So just find a chunk of dry ice.
I think that that should be just about right.
And that goes down inside.
That will produce all of the bubbling that we need.
The only other thing that you need on top of that is a
little squirt of dish soap.
And probably some towels.
Just a little bit of that dish soap is all you need.
Because now the carbon dioxide that's being produced here
gets trapped in those bubbles.
And if you don't put a lot of it in there, and a lot of dry
ice, you get this little eruption that starts to come
up, which is a nice surprise.
But for those people who want to touch, now this is
perfectly safe.
Because you can actually pick up these bubbles here.
And when you squeeze, you release of that fog.
So here's what's happening.
That dry ice, of course, is bubbling away.
That carbon dioxide gas is being released.
And a small amount of that dish soap is all you need to
be able to trap all of that carbon dioxide in the air
inside here, so you almost get this fog-like effect that's
perfectly safe for people to touch.
It keeps them busy for hours.
Sure, you could do the bubbling thing with this sissy
little graduated cylinder.
But why would you, it's "The Spangler Effect." You need to
have one of these big bad boys.
That's a huge graduated cylinder.
I got it from [INAUDIBLE].
Just never took it back.
It just means it's going to have a whole lot more.
So here's the water.
Here's your dry ice, so this will be great.
We don't need any sissy action here.
We want good bubbling.
And now, a nice little shot of that soap.
This will be perfect.
See, I told you would be great.
Isn't this--
the problem is I don't know how to actually make it stop.
Hey kid, do you want this?
Your mom said-- oh my god--
see you.

This next thing is called boo bubbles.
You're going to want to make this thing.
It's a dry ice fog generator.
You're just going to need to head to the local hardware
store and get a few supplies.
Here's what you're going to need, a little
towel to start with.
Because we're going to allow the bubbles to be
able to rest on here.
This is the dry ice fog generator.
So here's what I did.
I just found this plastic jar.
And to the plastic jar, I cut a hole in the side of the
plastic jar and walked around the hardware store until I
could find a fitting that I could easily put into the
plastic jar and attach it from the other side.
So I hooked this together, along with a piece of hose.
And the end of the piece hose is just another fitting that I
found in the plumbing department.
I just want a way to be able to put the bubble solution
around here, and dip some bubble solution in here so
that we can possibly blow a bubble out this end.
So we'll start with dry ice and warm water in here.
We're not going to take this and put it back on.
It's vented, so it wouldn't do anything bad.
But I'm actually used the lid as a way to be able to control
the flow of the carbon dioxide.
Start by making some bubble solution.
You're going to take a small little container.
You could use a glasses, a plastic cup.
Some water, and it's not technical at all.
Just a squirt of the dish soap.
And that should be perfect.
So now it's time to make some fog.
You're going to use your fog generator, so warm water.
It doesn't have to be a tremendous amount, just enough
to be able to cover the bottom there.
And our pieces of dry ice down inside--
a couple good-sized chunks should be perfect.
I think that's pretty good, nice.
And now I'm going to use the lid to be able to cover it up.
And remember when I cover it up here,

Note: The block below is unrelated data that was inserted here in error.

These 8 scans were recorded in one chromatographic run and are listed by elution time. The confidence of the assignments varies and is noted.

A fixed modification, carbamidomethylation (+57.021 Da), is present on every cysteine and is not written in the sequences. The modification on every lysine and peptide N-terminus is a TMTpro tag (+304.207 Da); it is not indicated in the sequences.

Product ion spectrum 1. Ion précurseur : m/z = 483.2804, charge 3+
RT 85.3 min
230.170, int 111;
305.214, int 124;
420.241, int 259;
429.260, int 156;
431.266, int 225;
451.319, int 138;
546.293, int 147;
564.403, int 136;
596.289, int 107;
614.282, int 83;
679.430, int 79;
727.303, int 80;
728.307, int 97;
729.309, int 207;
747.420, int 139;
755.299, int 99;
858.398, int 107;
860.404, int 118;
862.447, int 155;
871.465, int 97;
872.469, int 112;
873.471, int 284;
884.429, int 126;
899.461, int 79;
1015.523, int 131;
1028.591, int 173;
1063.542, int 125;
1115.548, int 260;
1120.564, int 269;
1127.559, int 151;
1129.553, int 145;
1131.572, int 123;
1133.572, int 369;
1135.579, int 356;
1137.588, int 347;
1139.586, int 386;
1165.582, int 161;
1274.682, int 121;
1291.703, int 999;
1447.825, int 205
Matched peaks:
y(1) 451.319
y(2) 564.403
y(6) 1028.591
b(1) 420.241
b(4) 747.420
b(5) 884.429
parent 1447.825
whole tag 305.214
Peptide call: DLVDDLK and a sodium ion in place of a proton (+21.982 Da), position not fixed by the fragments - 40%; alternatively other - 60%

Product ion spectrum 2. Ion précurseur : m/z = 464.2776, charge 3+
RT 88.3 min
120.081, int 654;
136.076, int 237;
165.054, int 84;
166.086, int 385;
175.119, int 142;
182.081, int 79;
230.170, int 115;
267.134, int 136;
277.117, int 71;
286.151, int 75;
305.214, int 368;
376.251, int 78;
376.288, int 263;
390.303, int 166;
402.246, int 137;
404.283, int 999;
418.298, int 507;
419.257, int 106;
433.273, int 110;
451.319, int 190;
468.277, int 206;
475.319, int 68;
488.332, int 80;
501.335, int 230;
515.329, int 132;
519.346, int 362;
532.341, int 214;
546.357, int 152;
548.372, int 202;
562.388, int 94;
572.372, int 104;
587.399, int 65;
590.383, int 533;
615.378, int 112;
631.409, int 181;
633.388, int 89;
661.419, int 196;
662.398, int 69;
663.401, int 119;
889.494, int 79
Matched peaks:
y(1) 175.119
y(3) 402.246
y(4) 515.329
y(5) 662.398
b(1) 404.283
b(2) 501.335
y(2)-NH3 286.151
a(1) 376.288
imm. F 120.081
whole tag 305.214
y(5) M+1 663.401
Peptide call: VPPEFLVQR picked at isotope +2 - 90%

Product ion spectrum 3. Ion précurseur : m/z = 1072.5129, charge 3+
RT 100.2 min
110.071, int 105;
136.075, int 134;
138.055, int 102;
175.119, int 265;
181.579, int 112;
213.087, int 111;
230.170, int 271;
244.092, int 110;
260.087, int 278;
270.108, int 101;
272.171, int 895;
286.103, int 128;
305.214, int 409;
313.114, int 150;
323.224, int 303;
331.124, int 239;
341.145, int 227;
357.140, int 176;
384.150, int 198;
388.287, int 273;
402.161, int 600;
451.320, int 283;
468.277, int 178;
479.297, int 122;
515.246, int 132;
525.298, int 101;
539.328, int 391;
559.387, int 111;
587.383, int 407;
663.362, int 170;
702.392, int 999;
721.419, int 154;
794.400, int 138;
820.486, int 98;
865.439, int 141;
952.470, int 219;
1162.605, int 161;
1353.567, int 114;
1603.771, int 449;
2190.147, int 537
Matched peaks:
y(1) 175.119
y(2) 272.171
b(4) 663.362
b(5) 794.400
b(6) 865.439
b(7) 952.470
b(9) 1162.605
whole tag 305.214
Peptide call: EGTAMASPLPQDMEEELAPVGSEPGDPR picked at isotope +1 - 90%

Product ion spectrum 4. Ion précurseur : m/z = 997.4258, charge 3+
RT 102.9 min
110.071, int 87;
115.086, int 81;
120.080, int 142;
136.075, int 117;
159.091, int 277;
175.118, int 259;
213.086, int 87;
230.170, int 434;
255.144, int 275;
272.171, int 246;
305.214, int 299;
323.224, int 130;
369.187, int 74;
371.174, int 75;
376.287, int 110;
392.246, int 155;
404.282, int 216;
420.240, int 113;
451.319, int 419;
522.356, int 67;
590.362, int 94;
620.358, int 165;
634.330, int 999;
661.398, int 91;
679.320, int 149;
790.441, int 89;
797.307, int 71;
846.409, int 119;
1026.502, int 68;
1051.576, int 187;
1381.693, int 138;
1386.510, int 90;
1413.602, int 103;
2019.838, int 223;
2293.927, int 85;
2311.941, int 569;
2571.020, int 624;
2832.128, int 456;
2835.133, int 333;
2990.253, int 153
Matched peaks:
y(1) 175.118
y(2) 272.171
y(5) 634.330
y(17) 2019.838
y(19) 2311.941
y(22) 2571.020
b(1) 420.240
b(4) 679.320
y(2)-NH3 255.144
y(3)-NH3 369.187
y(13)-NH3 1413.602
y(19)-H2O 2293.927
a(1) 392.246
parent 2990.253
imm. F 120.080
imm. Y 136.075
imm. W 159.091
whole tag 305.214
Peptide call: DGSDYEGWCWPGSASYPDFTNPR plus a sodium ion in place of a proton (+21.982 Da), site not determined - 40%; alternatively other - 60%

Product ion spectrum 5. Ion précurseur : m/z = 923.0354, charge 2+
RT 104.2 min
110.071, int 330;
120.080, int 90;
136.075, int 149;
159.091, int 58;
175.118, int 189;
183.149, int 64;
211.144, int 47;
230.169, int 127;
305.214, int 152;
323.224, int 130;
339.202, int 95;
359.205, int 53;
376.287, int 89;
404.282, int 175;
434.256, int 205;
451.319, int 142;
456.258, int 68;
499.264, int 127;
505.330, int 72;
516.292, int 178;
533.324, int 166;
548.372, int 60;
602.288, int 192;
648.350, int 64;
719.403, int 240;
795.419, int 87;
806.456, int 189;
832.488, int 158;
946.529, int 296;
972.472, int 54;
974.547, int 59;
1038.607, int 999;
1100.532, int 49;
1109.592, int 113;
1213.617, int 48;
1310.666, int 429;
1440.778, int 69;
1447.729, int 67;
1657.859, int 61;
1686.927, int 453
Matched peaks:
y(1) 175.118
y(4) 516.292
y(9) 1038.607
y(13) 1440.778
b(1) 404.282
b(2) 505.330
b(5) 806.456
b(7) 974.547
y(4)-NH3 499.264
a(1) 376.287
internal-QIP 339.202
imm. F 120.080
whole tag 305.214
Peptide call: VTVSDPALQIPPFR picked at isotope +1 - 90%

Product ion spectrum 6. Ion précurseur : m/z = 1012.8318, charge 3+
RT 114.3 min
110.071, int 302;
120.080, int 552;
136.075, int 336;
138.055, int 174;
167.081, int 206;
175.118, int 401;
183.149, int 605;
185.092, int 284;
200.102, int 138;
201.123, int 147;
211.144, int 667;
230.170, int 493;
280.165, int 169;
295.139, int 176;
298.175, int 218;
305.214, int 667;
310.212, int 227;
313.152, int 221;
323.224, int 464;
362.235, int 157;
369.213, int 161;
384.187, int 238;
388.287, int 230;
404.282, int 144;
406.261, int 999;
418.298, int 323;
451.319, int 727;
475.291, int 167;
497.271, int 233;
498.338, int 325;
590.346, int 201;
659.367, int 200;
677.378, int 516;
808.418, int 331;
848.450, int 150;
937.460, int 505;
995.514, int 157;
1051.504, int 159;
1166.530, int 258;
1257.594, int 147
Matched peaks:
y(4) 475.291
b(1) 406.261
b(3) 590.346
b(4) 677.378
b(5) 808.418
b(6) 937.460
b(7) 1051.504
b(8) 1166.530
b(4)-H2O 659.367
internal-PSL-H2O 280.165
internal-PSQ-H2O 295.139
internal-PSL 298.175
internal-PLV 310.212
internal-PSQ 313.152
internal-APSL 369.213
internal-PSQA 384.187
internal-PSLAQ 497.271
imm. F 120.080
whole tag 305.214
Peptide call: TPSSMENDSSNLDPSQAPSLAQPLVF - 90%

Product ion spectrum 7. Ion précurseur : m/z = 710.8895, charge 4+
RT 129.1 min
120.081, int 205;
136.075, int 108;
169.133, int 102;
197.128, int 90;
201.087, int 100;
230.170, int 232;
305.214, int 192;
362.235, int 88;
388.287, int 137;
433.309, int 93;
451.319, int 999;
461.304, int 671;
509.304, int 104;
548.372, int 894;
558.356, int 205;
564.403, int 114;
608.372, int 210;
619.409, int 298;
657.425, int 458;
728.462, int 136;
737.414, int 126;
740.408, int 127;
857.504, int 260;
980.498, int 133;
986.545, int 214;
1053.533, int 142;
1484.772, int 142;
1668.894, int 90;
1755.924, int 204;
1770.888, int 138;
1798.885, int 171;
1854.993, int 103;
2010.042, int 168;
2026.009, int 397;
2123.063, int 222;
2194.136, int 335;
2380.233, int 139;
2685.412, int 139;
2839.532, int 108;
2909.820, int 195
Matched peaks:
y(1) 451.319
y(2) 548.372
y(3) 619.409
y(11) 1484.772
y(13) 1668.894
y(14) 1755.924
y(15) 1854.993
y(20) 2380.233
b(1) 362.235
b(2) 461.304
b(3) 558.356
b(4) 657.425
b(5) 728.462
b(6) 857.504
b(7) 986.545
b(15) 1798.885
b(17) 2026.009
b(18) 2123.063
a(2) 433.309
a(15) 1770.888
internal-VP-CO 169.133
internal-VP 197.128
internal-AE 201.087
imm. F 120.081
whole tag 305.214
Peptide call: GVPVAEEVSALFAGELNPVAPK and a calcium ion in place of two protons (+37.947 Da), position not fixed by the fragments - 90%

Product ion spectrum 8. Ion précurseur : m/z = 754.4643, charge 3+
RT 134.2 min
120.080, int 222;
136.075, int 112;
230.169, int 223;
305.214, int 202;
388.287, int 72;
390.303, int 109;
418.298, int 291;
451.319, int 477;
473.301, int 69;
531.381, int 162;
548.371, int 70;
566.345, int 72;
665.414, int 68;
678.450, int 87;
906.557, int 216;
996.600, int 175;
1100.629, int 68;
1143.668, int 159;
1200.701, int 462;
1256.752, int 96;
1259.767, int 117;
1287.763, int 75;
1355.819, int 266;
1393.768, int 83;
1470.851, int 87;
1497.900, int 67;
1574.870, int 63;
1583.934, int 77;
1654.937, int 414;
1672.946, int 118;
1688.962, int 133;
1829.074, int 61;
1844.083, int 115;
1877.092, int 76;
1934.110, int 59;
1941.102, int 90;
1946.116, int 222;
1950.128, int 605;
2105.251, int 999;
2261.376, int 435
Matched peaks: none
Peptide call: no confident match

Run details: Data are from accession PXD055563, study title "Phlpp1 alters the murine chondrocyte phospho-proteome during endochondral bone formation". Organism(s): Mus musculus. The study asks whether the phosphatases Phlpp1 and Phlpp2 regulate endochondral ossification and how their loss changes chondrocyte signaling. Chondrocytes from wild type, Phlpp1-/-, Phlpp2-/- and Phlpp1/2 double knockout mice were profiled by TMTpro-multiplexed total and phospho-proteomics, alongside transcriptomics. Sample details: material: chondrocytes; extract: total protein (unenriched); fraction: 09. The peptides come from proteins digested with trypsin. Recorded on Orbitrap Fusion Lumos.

it's got to go somewhere.
So that's where the fog, or this dry ice smoke, carbon
dioxide, comes out.
It's also a great exfoliant.
So you don't need the gloves anymore.
Now what I'm going to do is take the end and dip it into
the bubble solution like this.
So it just coats it.
And now use the cap to be able to cover it
up and try to force--
that's perfect, look at this--
to force the carbon dioxide into the bubble.
Perfect, these are boo bubbles.
Notice how it doesn't pop when it sits here.
Well, some of them don't pop.
If you'll remember the bubble episode, we talked about the
strength of a bubble.
And we used that glove to create that bouncing bubble.
It's the same thing that's happening here.
You're just taking the towel and using it to be able to
support the bubble.
Remember the towel doesn't have any real
oils or a lot of dirt.
And it supports the bubble fairly nicely.
No special glycerine or anything like that.
We're just using regular bubble solution.
I got an idea.
If you could bring this up to your hand once again, you
might be able to play with now a boo bubble in your hand.
Higginsworth, get a glove.
Here is your little toy for doing such a
good job on the show.
There's your toy.
Bounce it, come on, bounce.
Now take that back, and you can play with
that in your room.
Go to your room.
You broke it.
All right, the boo bubble generator is a great if you're
going to have a small little party there.
But if you want big oohs and ahs you need
a big bubble generator.
This is a large water jug.
And I've put the dry ice in the warm water inside.
And then, I found this hose.
I don't even know I found it.
I just borrowed it from somebody.
And so the hose goes over the top, like this.
Got it?
And now the fog easily comes out this end, here.
So here's what we're going to need to do.
Is to get to this controlled so I can cause the bubbles to
come out and make a large bubble here on the table.
So you dip the end into the bubble solution here.
And now let's see if we can make a large bubble.
Now it may take a little practice.
But you can create this massive bubble here.
And if you can pull it off here like this, it may even
just stay there.
Perfect, look.
There's our bubble.
And tell me that's not cool.
Well if you're looking for something to do at the very
end of the party that's cool for all the guests, don't
forget our little vortex ring launcher, using dry ice, a
Solo cup, and the membrane that's on the other
side here, like this.
You pop them here and you get these beautiful
little vortex rings.
Have a great Halloween.
Is that it?
Is that all I have to do?
I hate Halloween.

Look at this.
The bubble actually fills with the carbon
dioxide gas, like this.
That's a cool boo bubble.